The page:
After Lauryn Hill swept the Grammys with her hip-hop masterpiece — 1998’s “The Miseducation of Lauryn Hill” — it seemed as if the young singer-rapper was poised to kill us with her songs for decades for to come.
But the game-changing artist, who influenced everyone from Drake to Adele, would largely disappear from music — save for the odd single and some concerts — just four years later, following the release of her second solo album, “MTV Unplugged: No. 2.0,” on May 7, 2002. Twenty years after the former Fugee dropped that live recording of new folk-soul songs, it remains the last LP in a career that seemed destined to reach the prolific longevity of an Aretha Franklin or a Stevie Wonder.
Foreshadowing her retreat from the pop scene, the eight-time Grammy winner confessed her deep disillusionment with the music business in the conversational interludes that make up a good portion of the album.
“I’m just retired from the fantasy part,” Hill told the “MTV Unplugged” audience, referencing the “public illusion” that “held me hostage” during the “Miseducation” phenomenon. “I’m glad that I don’t have to slave anymore.”
Far surpassing all expectations, “Miseducation” sold more than 10 million albums and won five Grammys. It was a crash course in superstardom — and all the pressures and problems that came with it — while Hill was also juggling being a young mother with an expanding family.
“I think we forget Lauryn Hill was only 23 years old, and she was … pregnant with [second child] Selah, when the album was released,” said Kathy Iandoli, author of “God Save the Queens: The Essential History of Women in Hip-Hop.” “It’s not the easiest space to be in. And [after] she swept the Grammys, there’s just tremendous pressure now to deliver again.”
Then there was a draining lawsuit filed in late 1998 by four musicians who sought co-writing and co-production credits on “Miseducation.” Hill eventually settled out of court with them for a reported $5 million in 2001.
Just months after settling the lawsuit, Hill, shorn of her trademark dreadlocks, taped “MTV Unplugged.” While she described herself as “emotionally unstable” and “a mess” during the show, she also said that she was “at peace.”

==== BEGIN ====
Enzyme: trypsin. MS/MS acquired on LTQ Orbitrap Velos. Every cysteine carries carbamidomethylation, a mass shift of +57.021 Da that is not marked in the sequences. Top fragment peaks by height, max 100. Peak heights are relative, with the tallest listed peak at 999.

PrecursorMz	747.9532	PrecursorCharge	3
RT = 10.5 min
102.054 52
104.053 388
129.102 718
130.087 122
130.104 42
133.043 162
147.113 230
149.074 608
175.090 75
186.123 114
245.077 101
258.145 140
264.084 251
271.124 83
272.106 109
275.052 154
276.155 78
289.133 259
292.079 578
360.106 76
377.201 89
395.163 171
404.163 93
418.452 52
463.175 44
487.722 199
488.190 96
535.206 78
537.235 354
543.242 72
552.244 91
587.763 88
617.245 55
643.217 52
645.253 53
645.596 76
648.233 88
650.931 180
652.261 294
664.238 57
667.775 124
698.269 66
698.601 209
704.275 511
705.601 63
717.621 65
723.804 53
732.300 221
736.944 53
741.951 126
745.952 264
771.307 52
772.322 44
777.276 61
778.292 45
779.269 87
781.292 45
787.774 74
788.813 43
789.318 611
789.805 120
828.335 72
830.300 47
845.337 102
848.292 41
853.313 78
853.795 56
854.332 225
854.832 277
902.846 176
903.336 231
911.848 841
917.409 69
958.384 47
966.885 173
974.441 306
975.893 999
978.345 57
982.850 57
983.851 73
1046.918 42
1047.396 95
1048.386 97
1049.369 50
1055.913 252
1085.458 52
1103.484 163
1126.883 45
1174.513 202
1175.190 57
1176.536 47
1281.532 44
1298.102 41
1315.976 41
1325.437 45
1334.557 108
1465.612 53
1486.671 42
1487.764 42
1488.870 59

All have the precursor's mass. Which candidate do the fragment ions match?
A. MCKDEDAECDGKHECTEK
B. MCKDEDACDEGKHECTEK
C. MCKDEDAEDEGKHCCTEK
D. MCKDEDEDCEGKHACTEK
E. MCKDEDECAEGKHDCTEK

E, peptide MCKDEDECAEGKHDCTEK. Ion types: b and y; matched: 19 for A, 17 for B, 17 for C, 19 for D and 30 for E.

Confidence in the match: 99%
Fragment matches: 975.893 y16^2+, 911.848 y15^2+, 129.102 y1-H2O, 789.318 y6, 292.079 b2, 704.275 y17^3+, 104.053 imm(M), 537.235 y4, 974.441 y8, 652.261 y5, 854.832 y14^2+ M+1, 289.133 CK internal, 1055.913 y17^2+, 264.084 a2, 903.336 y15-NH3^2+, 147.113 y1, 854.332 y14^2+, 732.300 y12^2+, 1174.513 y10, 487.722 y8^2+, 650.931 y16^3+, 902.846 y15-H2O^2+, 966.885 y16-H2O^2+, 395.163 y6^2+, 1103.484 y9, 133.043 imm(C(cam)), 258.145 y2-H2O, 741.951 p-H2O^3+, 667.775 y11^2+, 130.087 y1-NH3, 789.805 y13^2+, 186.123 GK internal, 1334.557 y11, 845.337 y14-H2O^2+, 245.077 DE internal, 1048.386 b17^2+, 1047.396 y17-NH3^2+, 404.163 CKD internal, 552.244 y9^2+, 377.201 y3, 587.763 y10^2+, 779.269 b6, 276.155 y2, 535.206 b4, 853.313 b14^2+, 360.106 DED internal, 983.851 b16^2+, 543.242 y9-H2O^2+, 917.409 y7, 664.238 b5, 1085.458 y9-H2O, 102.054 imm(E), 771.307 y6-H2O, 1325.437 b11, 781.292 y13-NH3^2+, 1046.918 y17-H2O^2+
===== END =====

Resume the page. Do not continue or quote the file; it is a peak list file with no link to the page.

In fact, then-“MTV Unplugged” producer Alex Coletti — whom Hill called directly about doing the show in July 2001 — was struck by Hill’s sense of humor and her engaging manner. “I didn’t know her to be that chatty in the times I’d worked with her [before],” he said, “so I was just surprised that she was in such a great mood.”
While it was a radical reinvention for Hill — then pregnant with third child Joshua — to be strumming the acoustic guitar instead of bopping to hip-hop beats, there was no sign that this would be any sort of sendoff.
“I didn’t hear it as much as a swan song as I did her venting in the moment about how she felt about everything around her,” said Iandoli.
And while “she was definitely on a new path,” Coletti said, “this didn’t look like someone who was walking away from the music business.”
But Hill’s disillusionment with the music business grew after the “Unplugged” album turned off both fans and critics. Just three years after her big Grammy night, there were rumblings that Hill had lost “that thing” that had made her a superstar.
“She was written off [as having] lost her touch,” said Iandoli. “It turned into more of a smear campaign … People were saying stuff like, ‘Lauryn Hill looked homeless onstage.’ You can only criticize and poke at someone for so long. She’s a human being.”
It certainly didn’t help that Hill developed a reputation as an unreliable performer who notoriously showed up late to concerts over the years. Meanwhile, Hill’s family continued to grow: She went on to have two more children with longtime partner Rohan Marley (son of reggae legend Bob) before they broke up in 2011. That same year she had a sixth kid, Micah, by another man, whose identity is not publicly known.
Two years later, Hill had to serve three months in prison for tax evasion.
And last year, Hill told “Rolling Stone’s 500 Greatest Albums” podcast that her label, Columbia Records, hasn’t exactly been pushing to get her back in the studio. “The wild thing is no one from my label has ever called me and asked how can we help you make another album,” she said in a statement.
Still, there have been glimmers that the Newark, New Jersey, native, now 46, might get her groove back. Last September, she reunited with the Fugees for a Global Citizen concert at Lower Manhattan’s Rooftop at Pier 17, and she joined Nas on “Nobody,” from his 2021 album “King’s Disease II.”
On the track, Hill rapped about her absence from the recording industry, celebrating her long-time liberation from the game as a personal victory: “All my time has been focused on my freedom now/Why would I join ’em when I know that I can beat ’em now?”